Steve Kettman, confirmed ghostwriter of Jose Canseco’s “Juiced” claims in today’s New York Times, “serious thought was given to including Canseco™s recollections of golf course conversations with Clemens about steroids”, but saves his most harsh critique for former Yankee trainer Brian McNamee.

As a young beat reporter for The San Francisco Chronicle starting in 1994, I had been on friendly terms with Mark McGwire of the Oakland Athletics. I remember being startled the first time I talked to him at any length. He wheeled around from his locker with a smile and encouraged me to try MET-Rx, which he said would help me put on muscle, adding, œI don™t know if you work out, but …

A couple of years later, I was covering the team when Jason Giambi became buddies with McGwire and almost swelled before our eyes. But like most baseball writers, I never found a way to get a word into print alerting the general fan to what was taking place behind the scenes.

It felt like too little too late in 2000 when I submitted a piece to The Times, which it published in Aug. 20, 2000, headlined, œBaseball Must Come Clean on Its Darkest Secret.

œIt won™t be easy, but baseball has to find a way to crack down on steroids, which more and more big leaguers appear to be using every year and which could threaten to turn the game into a freak show, the article began, continuing with the assertion that, œMark McGwire has used steroids. This is now clear to any person who looks at the facts about androstenedione, the testosterone-booster McGwire was taking two seasons ago when he broke Roger Maris™s single-season home run record. It™s a steroid. That™s what most scientists say ” and what the government will most likely say sometime soon.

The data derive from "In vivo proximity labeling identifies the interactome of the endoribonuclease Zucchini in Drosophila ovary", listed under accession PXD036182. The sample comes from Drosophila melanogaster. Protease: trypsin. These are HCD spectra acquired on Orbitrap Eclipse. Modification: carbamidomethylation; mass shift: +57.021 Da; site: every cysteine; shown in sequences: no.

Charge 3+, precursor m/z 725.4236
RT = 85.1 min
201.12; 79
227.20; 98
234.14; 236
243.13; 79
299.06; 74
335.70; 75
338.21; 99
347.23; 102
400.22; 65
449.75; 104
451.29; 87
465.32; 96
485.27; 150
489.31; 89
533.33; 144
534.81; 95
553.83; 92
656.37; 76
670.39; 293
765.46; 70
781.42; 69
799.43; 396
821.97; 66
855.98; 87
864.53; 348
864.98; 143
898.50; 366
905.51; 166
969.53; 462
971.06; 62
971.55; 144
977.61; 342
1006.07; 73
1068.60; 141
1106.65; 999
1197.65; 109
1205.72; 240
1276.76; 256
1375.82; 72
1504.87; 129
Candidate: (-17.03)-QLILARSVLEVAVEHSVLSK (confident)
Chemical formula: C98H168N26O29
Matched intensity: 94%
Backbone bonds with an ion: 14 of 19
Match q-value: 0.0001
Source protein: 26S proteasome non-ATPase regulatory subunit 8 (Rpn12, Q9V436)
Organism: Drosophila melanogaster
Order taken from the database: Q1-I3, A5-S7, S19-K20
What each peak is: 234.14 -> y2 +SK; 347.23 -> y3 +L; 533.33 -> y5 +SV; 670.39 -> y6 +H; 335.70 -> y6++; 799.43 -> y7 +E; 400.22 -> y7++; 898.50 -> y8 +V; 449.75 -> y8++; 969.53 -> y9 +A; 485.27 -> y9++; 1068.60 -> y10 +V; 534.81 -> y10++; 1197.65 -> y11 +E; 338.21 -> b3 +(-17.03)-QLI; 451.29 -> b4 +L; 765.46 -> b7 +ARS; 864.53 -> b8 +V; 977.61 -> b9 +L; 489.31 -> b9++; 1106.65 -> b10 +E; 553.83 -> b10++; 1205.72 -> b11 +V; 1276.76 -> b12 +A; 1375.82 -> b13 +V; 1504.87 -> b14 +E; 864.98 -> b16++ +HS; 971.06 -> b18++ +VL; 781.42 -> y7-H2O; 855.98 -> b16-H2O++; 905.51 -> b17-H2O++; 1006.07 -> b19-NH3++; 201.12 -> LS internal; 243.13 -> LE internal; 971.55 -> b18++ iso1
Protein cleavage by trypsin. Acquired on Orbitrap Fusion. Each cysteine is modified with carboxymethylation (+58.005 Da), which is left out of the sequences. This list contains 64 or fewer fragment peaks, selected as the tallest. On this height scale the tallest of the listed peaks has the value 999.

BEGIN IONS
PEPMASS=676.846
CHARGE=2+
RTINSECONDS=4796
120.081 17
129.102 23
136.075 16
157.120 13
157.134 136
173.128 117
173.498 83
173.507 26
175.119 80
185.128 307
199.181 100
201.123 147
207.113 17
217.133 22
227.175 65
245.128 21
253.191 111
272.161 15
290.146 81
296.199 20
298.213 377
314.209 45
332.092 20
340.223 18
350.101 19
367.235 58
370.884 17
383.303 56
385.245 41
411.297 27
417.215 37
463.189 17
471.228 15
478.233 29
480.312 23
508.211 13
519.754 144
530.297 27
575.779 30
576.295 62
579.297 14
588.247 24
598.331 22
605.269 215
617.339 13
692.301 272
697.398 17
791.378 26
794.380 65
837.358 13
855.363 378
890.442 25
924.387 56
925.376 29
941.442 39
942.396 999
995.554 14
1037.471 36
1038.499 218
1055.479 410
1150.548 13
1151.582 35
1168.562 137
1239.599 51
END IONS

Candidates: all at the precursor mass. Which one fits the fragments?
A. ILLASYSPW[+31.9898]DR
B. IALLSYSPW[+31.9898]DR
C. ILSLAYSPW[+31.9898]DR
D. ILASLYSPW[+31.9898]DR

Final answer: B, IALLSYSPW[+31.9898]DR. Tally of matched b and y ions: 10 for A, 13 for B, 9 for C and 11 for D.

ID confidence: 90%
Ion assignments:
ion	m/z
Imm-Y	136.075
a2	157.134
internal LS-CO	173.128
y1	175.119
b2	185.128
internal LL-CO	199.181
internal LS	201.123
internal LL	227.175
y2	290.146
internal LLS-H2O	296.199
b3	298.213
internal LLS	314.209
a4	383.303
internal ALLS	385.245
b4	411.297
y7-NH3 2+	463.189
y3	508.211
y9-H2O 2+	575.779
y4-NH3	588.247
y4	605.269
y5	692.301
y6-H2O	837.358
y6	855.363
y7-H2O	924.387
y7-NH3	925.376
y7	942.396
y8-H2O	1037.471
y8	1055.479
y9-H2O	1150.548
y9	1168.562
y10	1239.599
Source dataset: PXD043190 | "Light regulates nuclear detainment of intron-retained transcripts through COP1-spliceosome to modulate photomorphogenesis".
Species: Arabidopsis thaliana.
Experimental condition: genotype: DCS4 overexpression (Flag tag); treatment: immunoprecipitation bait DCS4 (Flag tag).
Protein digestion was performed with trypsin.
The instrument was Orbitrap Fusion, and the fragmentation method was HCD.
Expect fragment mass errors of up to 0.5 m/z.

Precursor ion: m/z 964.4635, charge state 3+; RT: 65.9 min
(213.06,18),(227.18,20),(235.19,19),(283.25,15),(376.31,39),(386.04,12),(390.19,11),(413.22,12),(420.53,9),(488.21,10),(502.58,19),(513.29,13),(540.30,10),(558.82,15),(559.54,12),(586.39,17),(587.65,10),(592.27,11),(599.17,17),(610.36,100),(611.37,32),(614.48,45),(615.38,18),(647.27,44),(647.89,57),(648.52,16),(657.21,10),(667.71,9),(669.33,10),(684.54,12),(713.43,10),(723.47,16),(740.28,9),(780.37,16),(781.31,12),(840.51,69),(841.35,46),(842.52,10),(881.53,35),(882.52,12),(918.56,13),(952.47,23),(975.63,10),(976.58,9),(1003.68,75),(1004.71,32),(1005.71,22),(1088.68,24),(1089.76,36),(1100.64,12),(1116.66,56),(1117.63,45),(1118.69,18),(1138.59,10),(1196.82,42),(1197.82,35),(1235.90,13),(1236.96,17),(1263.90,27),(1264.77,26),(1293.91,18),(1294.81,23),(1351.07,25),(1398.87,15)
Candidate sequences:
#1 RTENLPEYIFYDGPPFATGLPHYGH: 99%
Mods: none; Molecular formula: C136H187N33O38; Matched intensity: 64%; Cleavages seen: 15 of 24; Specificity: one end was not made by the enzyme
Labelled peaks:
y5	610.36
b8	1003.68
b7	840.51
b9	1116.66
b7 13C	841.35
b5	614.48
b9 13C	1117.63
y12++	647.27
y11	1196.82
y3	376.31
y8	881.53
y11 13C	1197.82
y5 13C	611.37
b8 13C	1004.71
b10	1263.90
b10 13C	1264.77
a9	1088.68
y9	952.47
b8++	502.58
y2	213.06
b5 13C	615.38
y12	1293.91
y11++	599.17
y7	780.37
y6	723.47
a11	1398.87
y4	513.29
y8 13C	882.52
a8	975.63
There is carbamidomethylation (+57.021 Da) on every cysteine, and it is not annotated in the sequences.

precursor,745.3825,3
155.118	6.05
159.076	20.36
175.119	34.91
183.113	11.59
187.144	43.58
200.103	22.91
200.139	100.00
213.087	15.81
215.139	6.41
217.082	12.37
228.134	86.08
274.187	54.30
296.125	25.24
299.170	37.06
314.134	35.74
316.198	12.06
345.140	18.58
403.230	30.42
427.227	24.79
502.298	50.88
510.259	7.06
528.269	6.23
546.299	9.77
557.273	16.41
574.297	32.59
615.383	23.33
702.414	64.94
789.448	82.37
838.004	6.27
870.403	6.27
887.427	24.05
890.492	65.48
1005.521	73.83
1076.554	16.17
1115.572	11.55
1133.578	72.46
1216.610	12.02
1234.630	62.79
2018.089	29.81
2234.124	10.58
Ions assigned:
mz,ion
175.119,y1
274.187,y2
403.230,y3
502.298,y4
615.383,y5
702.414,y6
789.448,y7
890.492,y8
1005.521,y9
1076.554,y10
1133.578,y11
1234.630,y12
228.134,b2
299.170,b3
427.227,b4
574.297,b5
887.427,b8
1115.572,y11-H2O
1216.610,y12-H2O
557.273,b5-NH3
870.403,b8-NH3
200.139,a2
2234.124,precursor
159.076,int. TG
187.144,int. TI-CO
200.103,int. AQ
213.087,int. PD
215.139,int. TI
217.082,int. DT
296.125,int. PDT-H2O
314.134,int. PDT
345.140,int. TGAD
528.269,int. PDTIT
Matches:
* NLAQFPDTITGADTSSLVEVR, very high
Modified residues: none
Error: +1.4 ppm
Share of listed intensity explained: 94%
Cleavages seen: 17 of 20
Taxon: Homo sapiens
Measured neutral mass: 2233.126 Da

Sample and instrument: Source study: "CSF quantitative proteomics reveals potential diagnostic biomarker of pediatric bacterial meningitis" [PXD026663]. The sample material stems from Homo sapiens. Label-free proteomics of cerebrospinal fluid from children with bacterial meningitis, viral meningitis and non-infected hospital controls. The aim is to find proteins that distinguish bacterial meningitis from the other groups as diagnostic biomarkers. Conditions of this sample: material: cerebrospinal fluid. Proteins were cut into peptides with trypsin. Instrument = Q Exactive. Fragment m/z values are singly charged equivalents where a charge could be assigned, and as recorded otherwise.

The most fascinating reply was the article-length response published in The Times six weeks later, by McNamee, headlined, œDon™t Be So Quick to Prejudge All That Power.

œKettmann alleges steroid use, McNamee wrote. œHe marks today™s players as cheaters, and not the role models we want them to be. I beg to differ. Players today are so much smarter when it comes to their bodies: how they work them, and what they put in them.

œKettmann™s article insults the players, the teams™ medical staffs and the teams™ organizations.

It was jarring, then, to read in the Mitchell report that: œAccording to McNamee, during the middle of the 2000 season Clemens made it clear that he was ready to use steroids again. During the latter part of the regular season, McNamee injected Clemens in the buttocks four to six times.

John Hoberman, a University of Texas expert on steroids who was cited at length in œJuicing the Game, mentioned that 2000 Times article in his book, œTestosterone Dreams, and now describes the McNamee rejoinder as œrank hypocrisy.

œIt is one more sign of the pervasive dishonesty that pervades doping subcultures, Hoberman said this week in an e-mail message.